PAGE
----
Academy chiefs' pay rises up to twice that of teachers
By Dave Speck on 28 January 2021
Report recommends multi-academy trusts should consider performance of their leaders and ‘not simply what peers are earning’
Chief executives of some multi-academy trusts (MATs) received percentage pay rises last year that were more than double that of senior teachers, a new report shows.
The ninth annual Kreston Academies Benchmark Report, published today, reveals the average pay increase of trust chief executives and executive headteachers in England was up 4.3 per cent, from £106,823 to £111,448
The highest percentage salary rise was in trusts with between 2,500 and 5,000 pupils, where the average salary (for chief executives, executive headteachers and single school headteachers combined) rose by 6.2 per cent from £117,350 to £124,679.
This compares to a pay rise for senior teachers of 2.75 per cent last year.
The report also reveals that, across all trusts, the percentage of senior executives earning more than the prime minister (over £150,000) increased from 5 per cent in 2019 to 6 per cent in 2020. However, it shows that in the largest trusts (of between 5,000 and 15,000 pupils), the average salary fell from £142,467 to £140,396.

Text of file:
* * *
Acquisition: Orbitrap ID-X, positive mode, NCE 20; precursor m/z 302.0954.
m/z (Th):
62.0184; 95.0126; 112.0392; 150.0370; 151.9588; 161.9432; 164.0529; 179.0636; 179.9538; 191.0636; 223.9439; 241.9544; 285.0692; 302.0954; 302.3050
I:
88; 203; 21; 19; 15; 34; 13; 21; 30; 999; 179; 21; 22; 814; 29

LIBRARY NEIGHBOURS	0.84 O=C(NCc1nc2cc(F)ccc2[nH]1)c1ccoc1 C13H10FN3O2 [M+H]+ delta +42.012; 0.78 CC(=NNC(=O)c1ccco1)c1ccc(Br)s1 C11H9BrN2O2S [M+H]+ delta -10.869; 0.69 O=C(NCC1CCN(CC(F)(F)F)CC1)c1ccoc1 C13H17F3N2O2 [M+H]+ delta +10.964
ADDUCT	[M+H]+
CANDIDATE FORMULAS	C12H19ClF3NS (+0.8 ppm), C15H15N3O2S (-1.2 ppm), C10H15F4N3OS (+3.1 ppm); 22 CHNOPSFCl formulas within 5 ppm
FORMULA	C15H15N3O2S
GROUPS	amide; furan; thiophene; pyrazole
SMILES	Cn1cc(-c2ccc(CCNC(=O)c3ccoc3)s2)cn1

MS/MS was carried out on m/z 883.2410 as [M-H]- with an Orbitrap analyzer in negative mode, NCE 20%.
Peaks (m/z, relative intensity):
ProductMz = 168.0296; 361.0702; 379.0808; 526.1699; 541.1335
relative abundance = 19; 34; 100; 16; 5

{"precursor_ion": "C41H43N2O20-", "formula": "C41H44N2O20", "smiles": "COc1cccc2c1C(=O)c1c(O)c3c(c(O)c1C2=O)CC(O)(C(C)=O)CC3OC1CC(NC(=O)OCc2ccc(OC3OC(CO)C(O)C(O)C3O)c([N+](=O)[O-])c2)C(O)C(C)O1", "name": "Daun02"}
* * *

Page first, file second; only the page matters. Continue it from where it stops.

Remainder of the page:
The report states: “In setting executive pay levels, they [trust boards] will need to consider data from a variety of sources, but what is evident is that boards should consider the performance of the headteacher and not simply what peers are earning.
“The setting of executive pay, especially in larger trusts, can be complex and challenging, and it is for these reasons that the boards should consider using external advisers where considered appropriate.”
Published annually by Kreston International’s academies group, the report is a financial state-of-the-nation survey of more than 300 trusts, representing 1,400 schools. The survey covers the 2019-20 academic year.
Last year, Tes analysis revealed the 23 multi-academy trusts that raised their top salaries despite being challenged by the government over high pay.